There has been a considerable debate on currency management for a while. The pendulum of currency swung between defending currency to supposedly market based exchange rate in the recent times. The side-effects of both extremes are much clearer in hindsight and this may perhaps be a good time to look at their pros and cons objectively.
Pakistan seems to be suffering from the same syndrome. The obsession and the unwavering trust in multilateral agencies, including IMF, and the traditional foreign bilateral partners, particularly Saudi Arabia in the context of helicopter money, and the bells & whistles attached with the helping-hand ever extended by them in the past, fits the bill perfectly to categorise the situation, as such, in the context.
Pakistan has been faced with power crises and its multiplier effect on the economy for decades. This issue has been reviewed extensively and many options have been debated by experts at private and governmental level. I would like to add my views to this important debate which surely requires quick action. In order to have a coherent and meaningful debate on this subject, it’s critical to divide this topic into two distinct parts – transmission and distribution (T&D or Discos), and generation.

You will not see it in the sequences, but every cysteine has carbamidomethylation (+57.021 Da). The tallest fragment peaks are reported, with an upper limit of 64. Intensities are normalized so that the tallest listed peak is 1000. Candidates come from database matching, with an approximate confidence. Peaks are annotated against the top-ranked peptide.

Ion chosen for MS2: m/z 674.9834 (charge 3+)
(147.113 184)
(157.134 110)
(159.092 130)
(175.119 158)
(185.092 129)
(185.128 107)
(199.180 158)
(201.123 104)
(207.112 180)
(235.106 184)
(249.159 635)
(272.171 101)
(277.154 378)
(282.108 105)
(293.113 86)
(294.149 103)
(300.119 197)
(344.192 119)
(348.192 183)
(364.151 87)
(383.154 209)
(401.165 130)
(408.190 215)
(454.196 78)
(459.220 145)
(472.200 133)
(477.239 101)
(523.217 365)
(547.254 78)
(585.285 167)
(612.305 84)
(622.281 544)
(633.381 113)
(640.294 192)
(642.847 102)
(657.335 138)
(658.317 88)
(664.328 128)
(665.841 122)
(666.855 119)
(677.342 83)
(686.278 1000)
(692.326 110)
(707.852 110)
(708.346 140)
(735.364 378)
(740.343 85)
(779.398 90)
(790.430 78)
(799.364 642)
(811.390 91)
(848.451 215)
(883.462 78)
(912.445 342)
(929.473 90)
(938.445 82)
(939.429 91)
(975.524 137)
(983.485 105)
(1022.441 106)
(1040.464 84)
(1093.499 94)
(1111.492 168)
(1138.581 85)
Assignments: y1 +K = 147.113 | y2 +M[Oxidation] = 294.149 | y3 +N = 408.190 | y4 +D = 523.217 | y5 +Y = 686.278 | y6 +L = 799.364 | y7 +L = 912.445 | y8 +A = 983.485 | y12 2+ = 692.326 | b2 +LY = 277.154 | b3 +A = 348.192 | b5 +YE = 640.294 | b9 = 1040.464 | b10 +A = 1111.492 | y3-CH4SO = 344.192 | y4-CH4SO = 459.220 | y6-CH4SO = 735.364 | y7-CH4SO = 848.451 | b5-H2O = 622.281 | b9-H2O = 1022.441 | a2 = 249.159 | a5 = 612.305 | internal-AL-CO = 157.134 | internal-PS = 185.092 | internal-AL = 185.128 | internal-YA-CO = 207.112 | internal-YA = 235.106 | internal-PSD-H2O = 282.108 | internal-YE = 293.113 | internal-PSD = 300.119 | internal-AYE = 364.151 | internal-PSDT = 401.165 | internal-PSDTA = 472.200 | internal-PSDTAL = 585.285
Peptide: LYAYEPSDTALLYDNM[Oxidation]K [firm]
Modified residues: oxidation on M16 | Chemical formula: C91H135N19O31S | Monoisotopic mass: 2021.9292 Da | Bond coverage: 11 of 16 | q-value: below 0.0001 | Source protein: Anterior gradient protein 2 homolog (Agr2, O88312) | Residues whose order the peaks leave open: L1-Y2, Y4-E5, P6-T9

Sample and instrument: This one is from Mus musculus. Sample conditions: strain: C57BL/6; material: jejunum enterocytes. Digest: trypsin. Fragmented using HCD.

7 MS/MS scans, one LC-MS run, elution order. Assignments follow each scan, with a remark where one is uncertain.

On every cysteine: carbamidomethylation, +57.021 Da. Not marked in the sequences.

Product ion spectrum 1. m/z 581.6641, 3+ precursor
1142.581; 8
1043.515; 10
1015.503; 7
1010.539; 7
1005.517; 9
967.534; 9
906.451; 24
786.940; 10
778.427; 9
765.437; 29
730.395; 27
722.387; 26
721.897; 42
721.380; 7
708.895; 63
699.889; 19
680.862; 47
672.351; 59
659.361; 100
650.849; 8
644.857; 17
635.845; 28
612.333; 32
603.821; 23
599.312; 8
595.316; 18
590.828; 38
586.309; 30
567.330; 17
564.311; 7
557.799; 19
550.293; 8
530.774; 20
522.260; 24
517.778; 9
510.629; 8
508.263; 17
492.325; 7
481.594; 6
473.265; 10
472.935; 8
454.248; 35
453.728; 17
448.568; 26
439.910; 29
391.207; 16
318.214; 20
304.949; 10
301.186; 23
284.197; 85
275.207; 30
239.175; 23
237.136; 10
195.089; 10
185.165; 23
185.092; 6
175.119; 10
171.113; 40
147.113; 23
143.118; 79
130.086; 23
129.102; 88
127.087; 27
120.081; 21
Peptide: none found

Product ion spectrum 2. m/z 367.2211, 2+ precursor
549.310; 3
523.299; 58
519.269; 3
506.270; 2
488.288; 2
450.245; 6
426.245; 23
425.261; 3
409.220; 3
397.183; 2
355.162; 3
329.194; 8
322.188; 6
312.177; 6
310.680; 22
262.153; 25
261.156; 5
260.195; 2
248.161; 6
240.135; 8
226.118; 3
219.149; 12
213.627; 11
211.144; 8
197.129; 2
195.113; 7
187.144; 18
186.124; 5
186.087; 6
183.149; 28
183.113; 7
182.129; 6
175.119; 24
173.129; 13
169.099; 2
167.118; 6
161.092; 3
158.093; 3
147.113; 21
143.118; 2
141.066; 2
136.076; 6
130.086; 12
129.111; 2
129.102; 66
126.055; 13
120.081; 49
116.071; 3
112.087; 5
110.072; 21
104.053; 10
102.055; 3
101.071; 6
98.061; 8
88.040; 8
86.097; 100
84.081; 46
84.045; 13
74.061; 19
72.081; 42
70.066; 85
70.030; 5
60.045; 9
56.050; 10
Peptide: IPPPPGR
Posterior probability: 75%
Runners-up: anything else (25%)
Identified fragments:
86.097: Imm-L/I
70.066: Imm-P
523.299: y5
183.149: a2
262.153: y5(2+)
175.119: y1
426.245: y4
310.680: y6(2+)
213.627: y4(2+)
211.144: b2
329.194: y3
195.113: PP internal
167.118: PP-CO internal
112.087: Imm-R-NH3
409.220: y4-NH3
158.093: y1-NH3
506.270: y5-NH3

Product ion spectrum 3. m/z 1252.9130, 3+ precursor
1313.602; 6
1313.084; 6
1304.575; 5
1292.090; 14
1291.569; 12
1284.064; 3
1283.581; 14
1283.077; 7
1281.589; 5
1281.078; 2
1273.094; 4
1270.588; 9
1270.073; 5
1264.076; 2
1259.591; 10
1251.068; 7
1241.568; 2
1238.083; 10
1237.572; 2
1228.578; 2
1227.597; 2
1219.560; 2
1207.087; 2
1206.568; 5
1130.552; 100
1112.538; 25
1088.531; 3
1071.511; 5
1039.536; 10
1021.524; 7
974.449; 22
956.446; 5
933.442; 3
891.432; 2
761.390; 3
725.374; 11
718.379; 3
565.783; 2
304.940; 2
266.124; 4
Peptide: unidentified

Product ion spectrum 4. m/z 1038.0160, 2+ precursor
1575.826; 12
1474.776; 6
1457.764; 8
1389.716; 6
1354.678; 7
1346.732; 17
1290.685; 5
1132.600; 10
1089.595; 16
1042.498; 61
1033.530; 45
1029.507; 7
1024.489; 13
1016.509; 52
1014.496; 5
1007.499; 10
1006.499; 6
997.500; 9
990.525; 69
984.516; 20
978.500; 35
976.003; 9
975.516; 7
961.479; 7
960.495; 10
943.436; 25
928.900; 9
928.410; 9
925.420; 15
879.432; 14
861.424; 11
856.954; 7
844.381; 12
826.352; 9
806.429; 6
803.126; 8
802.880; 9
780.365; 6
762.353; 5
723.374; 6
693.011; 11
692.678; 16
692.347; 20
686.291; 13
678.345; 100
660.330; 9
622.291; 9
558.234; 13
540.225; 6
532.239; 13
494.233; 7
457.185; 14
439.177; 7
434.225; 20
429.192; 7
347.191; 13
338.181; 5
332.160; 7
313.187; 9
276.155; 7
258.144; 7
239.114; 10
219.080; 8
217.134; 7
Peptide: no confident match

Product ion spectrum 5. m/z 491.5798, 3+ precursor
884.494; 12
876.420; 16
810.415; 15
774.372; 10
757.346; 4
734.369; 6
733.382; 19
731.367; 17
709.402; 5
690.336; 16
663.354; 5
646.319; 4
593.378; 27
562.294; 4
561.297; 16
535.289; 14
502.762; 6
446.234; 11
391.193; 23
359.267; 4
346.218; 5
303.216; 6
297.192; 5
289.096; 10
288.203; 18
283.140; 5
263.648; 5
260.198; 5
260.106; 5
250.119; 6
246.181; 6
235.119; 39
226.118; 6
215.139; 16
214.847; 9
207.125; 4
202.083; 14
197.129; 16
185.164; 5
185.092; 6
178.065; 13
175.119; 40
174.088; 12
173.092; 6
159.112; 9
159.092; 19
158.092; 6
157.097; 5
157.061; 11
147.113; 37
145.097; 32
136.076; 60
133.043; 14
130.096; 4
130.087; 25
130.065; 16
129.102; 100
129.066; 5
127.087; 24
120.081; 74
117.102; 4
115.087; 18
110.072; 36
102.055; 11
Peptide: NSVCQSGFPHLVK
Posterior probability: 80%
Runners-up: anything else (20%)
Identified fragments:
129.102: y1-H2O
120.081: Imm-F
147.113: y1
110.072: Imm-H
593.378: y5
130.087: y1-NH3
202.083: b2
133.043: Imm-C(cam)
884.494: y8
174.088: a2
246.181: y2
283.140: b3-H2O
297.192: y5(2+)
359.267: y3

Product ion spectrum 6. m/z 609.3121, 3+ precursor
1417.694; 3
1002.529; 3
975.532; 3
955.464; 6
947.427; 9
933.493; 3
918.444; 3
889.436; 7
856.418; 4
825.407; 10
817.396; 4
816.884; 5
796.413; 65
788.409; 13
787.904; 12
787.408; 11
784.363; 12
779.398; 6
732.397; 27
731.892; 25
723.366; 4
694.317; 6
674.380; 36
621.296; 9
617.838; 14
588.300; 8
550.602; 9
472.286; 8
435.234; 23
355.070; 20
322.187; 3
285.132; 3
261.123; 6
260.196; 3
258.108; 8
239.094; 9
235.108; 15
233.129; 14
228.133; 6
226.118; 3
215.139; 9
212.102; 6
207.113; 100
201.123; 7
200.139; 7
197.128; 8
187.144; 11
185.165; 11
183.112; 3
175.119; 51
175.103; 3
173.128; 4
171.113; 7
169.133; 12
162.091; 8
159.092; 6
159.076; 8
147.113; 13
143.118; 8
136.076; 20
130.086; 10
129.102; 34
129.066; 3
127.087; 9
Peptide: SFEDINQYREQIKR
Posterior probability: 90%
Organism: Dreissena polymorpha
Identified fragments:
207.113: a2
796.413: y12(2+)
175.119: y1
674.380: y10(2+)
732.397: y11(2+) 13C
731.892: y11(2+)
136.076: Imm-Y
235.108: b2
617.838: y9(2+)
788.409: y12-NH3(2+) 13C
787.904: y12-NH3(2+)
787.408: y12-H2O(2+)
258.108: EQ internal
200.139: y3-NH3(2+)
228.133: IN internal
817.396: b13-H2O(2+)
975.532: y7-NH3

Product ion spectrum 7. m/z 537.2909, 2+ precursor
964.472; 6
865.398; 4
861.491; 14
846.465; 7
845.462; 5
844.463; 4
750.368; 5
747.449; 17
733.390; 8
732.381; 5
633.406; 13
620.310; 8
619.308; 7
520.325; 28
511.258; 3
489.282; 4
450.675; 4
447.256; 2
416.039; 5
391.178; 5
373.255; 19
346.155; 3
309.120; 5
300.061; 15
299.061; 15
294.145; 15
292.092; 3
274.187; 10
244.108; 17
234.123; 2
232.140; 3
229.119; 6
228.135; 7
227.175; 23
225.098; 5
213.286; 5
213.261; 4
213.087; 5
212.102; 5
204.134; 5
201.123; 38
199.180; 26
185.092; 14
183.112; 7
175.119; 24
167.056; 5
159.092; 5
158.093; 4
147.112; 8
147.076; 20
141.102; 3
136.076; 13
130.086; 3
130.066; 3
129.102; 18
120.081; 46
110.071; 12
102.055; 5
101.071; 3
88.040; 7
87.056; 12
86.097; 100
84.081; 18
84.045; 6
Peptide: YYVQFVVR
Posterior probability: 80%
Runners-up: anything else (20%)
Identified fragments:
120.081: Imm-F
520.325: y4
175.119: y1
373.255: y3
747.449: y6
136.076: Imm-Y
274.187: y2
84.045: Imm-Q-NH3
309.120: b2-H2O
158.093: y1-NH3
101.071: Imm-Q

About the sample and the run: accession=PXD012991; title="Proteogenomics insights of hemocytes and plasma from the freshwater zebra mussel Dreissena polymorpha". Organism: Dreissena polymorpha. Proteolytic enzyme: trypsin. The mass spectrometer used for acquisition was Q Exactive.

PAKISTAN’S energy crisis and its viable solutions have been extensively debated in the recent past. Two factors that must be kept in mind when discussing any solution are affordability (cost and pricing) and availability (net thermal efficiency/usage) of fuel and electricity. There are no quick fixes to this problem, but some options exist to accelerate the resolution of the issues.